FRISCO, Texas – Tony Romo, gone. Jason Witten, aging. A remixed secondary, more defensive suspensions and a litany of unknown young commodities.
The potential for gray areas and gray hairs is abundant for the Dallas Cowboys. But the calendar is also just rolling over to June, so there is also that other bottomless resource in this franchise: offseason optimism.
“This is the best team that I’ve ever been a part of,” wideout Dez Bryant said Wednesday.
The practice complex may have upgraded by more than a billion dollars, but the summer product in the locker room has a familiar feel. Whether in Dallas or Frisco, June is still a peak month in the Jerry Jones hope factory. Inevitably, someone always has a hard hat on. On Wednesday it was Bryant putting in the work, alternating between buoyant and self-reflective. With an airiness that is usually reserved for full-squad veteran minicamp – when teams get their first real look at their talent ceiling – Bryant beamed about the roster. And specifically, what he can do with a healthy season alongside Dak Prescott and Ezekiel Elliott.
“The sky is the limit for us,” Bryant said Wednesday. “The way that we communicate, the way that we get better. Me, [Dak] and Zeke were just watching film yesterday after practice. All of that plays a factor into moving forward this year. Nobody told us to do that, you know, we just want to be better as a whole. It shows up. Just like today – not just me, but the rest of the wide receivers, the whole offense. Whenever you want something, it’s going to show up.”
Bryant spent a fair amount of time praising the all-in nature of this latest iteration of Dallas, talking up the near 100 percent attendance in organized team activities. Still, there was a void. For almost anyone who has been around the franchise for the past decade, it was odd that Romo’s locker was absent in the new palatial complex that is a staggering homage to all things Cowboys.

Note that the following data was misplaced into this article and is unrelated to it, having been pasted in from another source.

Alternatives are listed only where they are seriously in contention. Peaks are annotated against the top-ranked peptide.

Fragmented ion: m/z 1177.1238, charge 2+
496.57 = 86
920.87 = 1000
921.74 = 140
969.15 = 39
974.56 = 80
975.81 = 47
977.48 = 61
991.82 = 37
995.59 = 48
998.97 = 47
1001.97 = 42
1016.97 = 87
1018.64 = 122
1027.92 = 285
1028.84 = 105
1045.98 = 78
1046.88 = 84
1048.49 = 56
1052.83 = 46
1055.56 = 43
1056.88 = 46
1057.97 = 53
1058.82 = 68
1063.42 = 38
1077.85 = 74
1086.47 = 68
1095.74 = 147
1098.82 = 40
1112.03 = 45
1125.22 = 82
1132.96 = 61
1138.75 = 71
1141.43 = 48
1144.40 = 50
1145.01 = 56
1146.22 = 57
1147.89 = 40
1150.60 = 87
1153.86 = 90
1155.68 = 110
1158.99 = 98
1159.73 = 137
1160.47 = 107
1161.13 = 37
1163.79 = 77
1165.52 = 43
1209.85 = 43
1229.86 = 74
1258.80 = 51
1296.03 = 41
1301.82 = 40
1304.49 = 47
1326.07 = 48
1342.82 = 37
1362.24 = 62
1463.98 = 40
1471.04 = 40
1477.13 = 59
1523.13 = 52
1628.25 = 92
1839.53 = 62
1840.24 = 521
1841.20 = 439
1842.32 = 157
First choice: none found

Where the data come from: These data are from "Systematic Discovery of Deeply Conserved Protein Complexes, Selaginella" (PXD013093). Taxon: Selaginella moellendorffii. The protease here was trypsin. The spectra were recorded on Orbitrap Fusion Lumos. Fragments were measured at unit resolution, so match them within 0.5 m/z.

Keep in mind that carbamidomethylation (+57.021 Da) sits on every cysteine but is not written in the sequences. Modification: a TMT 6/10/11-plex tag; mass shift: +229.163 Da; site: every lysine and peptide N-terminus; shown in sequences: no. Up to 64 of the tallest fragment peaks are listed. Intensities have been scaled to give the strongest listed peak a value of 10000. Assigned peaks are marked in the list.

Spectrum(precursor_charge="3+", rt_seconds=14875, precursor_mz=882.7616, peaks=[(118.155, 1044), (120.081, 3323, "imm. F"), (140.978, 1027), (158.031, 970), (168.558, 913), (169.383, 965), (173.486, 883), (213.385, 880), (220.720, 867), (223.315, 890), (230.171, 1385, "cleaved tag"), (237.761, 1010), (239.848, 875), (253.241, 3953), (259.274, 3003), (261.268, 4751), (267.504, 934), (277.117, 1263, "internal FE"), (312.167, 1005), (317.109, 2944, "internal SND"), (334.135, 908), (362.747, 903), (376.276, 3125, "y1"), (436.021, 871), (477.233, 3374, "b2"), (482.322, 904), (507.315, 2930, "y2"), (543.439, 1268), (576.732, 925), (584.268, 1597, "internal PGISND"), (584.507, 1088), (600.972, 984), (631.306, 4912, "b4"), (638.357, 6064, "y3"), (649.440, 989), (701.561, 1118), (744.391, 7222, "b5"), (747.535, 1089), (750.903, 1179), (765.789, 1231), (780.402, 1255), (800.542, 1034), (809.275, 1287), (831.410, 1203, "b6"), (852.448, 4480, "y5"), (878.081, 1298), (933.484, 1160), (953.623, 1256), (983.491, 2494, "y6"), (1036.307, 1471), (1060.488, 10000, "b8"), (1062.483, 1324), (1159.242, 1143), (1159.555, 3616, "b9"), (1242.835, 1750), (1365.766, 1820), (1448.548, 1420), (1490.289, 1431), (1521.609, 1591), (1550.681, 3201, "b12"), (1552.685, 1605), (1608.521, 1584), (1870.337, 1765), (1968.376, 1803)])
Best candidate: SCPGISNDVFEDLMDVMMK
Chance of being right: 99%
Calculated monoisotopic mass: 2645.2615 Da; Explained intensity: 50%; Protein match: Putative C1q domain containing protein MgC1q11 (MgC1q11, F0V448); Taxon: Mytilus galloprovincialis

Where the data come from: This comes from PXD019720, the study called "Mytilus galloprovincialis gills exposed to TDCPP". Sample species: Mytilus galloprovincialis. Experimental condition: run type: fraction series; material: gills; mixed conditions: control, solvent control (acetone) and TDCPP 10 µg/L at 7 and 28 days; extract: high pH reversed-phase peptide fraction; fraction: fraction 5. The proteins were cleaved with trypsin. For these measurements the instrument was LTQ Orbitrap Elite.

The offseason work in Dallas has almost become a testament to the NFL’s unflinching forward momentum. The Romo void is filling with the largest crush of cameras and microphones now reserved for Prescott and Elliott. Prescott has long seemed comfortable with it, handling the media largely the same way he guided the offense as a rookie – with focus and evenhandedness that is the stuff of a 10-year veteran. Elliott? Well, he waved off reporters Wednesday. Given the propensity of off-field stories that continue to develop around him (big or small), that seems destined to be a regular occurrence.
Even with Witten being the elder statesmen and Bryant being such an overwhelming emotional compass, the pinnacle of hope has quickly become Prescott and Elliott.
None of that should be a surprise given the state of the roster. If there’s a unit that has a chance to be special – maybe Super Bowl special – it’s this offense, which should get only more substantial with each stride Prescott takes. That’s good because the defense is still looking like the great unknown. Randy Gregory is suspended for the season and looking like the Dallas version of Dion Jordan, destined to be written off without any meaningful contribution. Defensive end David Irving is staring at a four-game PED ban, which is a frustrating reality for a player whose development is badly needed. And now cornerback Nolan Carroll faces the potential of a league reprimand after a DWI arrest.